Health Services Research & Development

Veterans Crisis Line Badge
Go to the ORD website
Go to the QUERI website
FORUM - Translating research into quality health care for Veterans

» Back to Table of Contents


Research Highlight

eHealth is a multidisciplinary field focused on the delivery or enhancement of health information and health services through information and communication technologies. 1 eHealth also improves access to health care services by offering novel channels for communication and information flow that complement existing systems.2 eHealth QUERI investigators are leading a project focused on identifying and evaluating patientfacing eHealth-specific metrics. The goal of this project is to conduct a thorough review of potential metrics that could be used in any study involving eHealth interventions in Veterans, and to create a standardized compendium of recommended metrics that will support both U.S. Department of Veterans Affairs (VA) operations and research.

The project team includes investigators from the Iowa City (Bonnie Wakefield, Carolyn Turvey) and Bedford (Tim Hogan, Stephanie Shimada) VAs, and the My HealtheVet program office (Kim Nazi) under the auspices of the eHealth QUERI, directed by Thomas Houston. Following a systematic review of the literature to identify potential metrics, investigators are utilizing a standardized review form to document metric properties. We also invite investigators across VA to submit suggested measures for review and inclusion in the compendium.

eHealth implementation has several unique characteristics that warrant investigation of effective metrics. First, eHealth implementation requires the evaluation of technology platforms for their usability, functionality, and availability to target users. Metrics pertaining to technology platforms are most often seen in design, technology, and engineering literature. For eHealth implementation, however, these metrics must be tailored for use in health care settings. Second, eHealth implementation assumes that a particular technology is being promoted to improve aspects of quality like efficiency or accessibility. For example, eHealth may reduce the distance between services and the target user, or reduce physician or patient work load for a specific task. Though intervention studies may include metrics that attempt to quantify these characteristics, as of yet, there are no widely agreed upon measures. Without such metrics, one can imagine how cost analyses and related initiatives may fall short in determining the full benefit of an eHealth intervention to Veterans and to VA. Finally, almost all eHealth interventions aim to improve communication in one form or another. Metrics are needed that quantify the degree to which communication is improved.

Ultimately, consistent and well-validated metrics of design, efficiency, and improved communication are necessary to determine the true benefit of any eHealth intervention. Without such metrics, VA cannot: (1) calculate return on investment of eHealth technology; (2) effectively address barriers to adoption that are revealed by these metrics (i.e., usability, accessibility of a technology); or (3) accurately estimate the likelihood of adoption. For example, VA operations may use My HealtheVet Secure Messaging to disseminate a health education message. Optimally, that approach would be evaluated both in terms of the workload burden on providers and the accuracy of patient comprehension of medical advice provided electronically. Metrics identified in this project could inform VA operations of the value of using Secure Messaging versus other dissemination strategies. Furthermore, the identification of metrics will assist VA operations offices to select effective measures that support 'post-market surveillance' of currently deployed technologies.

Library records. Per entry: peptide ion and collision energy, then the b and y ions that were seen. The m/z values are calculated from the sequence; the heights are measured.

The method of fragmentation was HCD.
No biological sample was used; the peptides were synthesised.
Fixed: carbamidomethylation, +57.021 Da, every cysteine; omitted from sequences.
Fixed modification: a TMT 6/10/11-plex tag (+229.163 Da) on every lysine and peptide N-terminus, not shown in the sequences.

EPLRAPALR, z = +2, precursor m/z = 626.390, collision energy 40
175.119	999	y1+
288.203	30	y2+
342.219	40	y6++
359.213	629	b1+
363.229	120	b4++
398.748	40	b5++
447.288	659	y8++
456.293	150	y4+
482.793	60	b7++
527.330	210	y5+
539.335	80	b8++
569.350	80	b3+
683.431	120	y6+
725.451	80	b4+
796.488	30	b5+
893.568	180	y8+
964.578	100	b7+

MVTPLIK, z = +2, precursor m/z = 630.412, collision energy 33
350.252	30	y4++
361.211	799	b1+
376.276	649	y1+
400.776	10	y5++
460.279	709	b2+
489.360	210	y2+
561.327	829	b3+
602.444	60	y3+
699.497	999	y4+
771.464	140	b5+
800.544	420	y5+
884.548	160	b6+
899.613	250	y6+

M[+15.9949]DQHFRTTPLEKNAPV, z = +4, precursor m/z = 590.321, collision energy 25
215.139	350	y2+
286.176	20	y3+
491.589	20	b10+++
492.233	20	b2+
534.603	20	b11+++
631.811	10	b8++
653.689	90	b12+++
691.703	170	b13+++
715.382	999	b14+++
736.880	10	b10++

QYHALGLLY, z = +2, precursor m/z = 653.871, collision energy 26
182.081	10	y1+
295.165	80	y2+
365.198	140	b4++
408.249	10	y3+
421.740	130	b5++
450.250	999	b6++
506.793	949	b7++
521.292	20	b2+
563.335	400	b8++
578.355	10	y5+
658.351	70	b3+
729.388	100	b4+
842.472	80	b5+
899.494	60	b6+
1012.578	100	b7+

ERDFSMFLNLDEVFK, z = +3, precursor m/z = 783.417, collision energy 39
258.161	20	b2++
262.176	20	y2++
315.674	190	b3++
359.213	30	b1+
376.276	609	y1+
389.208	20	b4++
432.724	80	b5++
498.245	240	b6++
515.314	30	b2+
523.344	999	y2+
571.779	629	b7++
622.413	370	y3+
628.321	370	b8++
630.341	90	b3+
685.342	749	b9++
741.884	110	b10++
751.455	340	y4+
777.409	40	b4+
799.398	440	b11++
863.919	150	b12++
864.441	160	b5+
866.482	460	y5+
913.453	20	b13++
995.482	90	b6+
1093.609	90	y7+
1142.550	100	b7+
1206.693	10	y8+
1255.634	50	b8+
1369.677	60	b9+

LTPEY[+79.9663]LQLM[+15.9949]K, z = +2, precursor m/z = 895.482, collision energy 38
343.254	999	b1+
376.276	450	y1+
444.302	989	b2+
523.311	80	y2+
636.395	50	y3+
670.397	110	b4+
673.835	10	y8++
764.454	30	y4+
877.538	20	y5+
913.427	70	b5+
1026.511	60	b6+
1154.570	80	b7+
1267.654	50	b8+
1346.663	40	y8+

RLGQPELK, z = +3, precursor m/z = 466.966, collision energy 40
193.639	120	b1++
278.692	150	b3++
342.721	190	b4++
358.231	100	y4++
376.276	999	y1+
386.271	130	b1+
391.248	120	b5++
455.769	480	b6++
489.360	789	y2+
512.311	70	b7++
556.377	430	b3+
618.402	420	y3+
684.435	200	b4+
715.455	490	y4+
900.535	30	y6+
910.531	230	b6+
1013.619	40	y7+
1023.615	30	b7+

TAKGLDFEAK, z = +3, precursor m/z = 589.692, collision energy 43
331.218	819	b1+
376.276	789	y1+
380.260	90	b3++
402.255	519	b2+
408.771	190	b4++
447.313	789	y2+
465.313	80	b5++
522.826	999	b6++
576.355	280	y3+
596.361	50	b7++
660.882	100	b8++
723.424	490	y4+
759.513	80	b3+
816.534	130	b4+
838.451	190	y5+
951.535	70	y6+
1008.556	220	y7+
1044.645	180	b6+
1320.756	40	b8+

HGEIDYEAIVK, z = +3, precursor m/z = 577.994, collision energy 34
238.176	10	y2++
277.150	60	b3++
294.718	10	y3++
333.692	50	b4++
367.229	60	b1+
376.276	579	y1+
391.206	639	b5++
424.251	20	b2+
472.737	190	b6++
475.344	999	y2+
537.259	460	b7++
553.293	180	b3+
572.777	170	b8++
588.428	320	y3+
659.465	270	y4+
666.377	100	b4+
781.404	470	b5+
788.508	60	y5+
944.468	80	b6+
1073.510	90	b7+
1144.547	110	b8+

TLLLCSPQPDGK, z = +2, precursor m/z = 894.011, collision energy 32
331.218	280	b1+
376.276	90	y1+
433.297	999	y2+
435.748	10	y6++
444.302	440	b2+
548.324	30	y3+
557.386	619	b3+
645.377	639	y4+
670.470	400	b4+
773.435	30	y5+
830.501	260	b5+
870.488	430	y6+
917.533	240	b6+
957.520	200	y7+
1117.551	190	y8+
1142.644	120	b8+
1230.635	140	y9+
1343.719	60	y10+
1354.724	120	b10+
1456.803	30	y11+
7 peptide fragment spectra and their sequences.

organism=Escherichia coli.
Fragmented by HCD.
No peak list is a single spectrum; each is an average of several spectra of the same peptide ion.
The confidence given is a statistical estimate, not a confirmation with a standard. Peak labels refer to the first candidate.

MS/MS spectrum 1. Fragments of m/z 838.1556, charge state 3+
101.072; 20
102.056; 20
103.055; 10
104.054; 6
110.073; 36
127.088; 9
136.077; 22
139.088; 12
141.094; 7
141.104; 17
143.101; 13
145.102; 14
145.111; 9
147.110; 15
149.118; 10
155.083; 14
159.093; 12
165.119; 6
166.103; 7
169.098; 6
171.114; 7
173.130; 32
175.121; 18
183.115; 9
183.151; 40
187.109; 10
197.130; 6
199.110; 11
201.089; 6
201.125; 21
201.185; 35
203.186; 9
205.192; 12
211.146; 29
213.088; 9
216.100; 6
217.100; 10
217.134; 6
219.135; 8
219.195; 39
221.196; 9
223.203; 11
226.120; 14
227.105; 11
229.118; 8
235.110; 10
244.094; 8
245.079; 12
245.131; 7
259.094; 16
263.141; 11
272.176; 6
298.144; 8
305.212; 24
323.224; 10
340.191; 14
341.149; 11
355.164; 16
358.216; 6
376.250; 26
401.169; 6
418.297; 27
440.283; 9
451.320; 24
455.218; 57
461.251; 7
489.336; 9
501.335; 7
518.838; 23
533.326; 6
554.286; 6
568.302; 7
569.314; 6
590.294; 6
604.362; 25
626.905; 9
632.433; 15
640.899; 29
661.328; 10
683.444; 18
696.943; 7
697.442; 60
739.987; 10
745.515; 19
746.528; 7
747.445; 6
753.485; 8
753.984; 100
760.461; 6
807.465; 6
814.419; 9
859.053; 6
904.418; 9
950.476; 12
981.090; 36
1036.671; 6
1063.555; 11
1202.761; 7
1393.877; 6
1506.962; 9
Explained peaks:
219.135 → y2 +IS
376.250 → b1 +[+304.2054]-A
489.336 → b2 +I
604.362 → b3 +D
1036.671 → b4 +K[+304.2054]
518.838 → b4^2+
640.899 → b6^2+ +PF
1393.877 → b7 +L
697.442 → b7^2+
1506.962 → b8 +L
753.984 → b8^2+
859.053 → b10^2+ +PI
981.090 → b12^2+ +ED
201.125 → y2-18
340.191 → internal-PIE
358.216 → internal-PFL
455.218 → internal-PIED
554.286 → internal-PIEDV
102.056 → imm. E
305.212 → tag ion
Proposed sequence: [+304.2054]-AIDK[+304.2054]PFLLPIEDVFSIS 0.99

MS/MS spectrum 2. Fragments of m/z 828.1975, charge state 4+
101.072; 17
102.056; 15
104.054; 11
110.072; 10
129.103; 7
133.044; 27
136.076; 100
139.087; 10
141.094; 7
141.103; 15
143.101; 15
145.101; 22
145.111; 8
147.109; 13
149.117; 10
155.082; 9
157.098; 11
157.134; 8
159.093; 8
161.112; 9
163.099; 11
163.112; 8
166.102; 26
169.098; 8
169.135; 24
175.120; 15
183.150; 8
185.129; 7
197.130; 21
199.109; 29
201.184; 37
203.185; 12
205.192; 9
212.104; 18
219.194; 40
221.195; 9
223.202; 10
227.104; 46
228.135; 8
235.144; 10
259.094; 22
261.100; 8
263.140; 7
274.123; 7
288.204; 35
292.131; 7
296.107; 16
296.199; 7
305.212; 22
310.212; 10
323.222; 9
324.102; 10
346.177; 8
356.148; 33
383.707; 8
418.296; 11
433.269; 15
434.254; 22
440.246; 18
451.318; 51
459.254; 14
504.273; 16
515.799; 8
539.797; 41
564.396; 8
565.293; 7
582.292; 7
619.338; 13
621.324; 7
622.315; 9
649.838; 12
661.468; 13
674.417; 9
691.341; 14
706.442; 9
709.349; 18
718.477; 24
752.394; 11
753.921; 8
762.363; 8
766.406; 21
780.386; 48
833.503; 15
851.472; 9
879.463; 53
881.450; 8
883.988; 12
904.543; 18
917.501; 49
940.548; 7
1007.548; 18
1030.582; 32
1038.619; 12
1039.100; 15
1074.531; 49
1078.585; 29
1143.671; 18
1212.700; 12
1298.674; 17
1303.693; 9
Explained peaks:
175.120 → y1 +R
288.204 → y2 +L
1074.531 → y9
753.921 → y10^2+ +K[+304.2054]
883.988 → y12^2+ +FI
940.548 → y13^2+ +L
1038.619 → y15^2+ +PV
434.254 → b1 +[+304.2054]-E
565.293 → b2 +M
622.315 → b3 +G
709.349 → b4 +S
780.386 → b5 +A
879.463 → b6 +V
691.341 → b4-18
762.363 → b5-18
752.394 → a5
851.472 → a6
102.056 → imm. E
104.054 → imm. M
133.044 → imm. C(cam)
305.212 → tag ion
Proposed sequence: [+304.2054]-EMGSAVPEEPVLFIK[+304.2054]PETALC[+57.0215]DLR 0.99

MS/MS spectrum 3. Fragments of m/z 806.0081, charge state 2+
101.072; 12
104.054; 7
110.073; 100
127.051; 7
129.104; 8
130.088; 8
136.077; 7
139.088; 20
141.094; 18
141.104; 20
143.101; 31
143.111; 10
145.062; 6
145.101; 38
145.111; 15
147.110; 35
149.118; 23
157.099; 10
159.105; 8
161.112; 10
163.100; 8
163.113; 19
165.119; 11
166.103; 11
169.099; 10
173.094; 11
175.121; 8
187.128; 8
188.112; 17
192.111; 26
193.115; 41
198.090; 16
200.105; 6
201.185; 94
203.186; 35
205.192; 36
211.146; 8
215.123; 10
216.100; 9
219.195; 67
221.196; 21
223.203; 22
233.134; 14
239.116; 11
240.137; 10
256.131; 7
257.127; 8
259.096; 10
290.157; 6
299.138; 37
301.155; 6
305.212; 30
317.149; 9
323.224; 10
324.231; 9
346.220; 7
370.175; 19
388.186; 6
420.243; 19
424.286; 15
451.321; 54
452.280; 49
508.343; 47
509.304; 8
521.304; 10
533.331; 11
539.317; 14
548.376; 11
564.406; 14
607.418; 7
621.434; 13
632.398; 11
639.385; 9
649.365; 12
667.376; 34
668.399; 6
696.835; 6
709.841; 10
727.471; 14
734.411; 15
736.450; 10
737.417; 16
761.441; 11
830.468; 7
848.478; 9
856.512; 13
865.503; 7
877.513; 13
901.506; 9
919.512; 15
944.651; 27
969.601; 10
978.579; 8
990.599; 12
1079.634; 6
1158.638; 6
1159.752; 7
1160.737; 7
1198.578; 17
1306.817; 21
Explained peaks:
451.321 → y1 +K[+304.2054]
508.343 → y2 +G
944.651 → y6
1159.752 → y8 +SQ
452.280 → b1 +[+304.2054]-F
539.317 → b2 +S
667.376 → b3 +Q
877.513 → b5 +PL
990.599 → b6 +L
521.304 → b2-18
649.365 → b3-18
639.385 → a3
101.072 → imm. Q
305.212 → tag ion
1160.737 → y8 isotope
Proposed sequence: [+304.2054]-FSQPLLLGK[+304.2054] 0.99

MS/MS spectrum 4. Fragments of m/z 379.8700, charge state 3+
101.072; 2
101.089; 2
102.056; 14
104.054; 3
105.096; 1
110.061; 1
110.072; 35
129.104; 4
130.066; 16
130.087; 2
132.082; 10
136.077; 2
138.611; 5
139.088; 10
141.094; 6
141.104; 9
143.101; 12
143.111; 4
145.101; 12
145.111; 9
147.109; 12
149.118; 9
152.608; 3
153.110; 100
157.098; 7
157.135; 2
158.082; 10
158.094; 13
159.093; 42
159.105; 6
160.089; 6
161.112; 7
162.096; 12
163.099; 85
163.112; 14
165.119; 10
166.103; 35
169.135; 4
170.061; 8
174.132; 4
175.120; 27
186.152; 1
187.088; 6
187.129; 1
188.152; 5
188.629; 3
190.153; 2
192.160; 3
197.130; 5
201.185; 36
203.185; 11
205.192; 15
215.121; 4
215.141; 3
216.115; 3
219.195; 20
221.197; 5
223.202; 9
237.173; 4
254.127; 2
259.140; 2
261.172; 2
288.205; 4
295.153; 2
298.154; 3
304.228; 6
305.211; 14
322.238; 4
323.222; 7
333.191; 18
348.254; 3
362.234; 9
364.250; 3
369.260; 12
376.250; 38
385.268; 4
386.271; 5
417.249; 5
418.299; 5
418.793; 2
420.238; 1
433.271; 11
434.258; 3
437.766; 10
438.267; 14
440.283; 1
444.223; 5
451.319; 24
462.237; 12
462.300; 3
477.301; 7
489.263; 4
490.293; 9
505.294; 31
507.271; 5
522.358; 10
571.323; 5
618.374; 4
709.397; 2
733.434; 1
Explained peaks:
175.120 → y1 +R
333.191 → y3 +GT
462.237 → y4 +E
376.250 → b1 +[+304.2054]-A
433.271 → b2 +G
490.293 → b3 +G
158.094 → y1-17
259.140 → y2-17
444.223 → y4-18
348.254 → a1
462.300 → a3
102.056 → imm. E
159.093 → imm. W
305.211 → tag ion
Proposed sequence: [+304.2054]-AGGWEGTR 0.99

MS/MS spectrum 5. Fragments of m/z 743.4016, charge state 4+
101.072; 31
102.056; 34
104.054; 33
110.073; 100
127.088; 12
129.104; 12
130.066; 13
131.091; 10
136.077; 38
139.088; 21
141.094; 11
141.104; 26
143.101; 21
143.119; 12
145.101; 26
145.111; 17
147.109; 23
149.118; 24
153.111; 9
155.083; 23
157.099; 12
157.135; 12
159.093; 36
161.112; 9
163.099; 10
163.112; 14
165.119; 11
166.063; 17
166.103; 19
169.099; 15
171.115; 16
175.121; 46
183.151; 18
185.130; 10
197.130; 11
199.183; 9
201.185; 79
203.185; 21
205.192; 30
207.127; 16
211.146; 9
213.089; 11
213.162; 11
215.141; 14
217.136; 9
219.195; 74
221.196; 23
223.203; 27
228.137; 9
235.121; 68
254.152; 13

VA has made a substantial investment in eHealth technologies to improve care for Veterans. The proportion of proposals in both the HSR&D and QUERI pipeline where eHealth is a component has risen dramatically. VA's ability to gauge the impact of this work hinges on the measurement tools that investigators have available and ultimately choose to use. The measures identified by this project will be critical to initiatives across a number of operations offices, including the My HealtheVet Program Office, the Connected Health Office, the broader Office of Informatics and Analytics, the Office of Telehealth Services, and even resource centers like VIReC. The results of this project will provide critical insights into existing eHealth measures and identify gaps where new metrics are needed. The results can also inform future studies, ensuring that investigators can meaningfully compare and synthesize across projects.

The author invites investigators across VA to submit suggested measures for review and inclusion in the compendium to bonnie.wakefield@va.gov

  1. Eysenbach G. "What is e-health?" Journal of Medical Internet Research 2001; 3(2).
  2. Hogan, T.P. et al. "Promoting Access through Complementary eHealth Technologies: Recommendations for VA's Home Telehealth and Personal Health Record Programs," Journal of General Internal Medicine 2011; 2:628-35.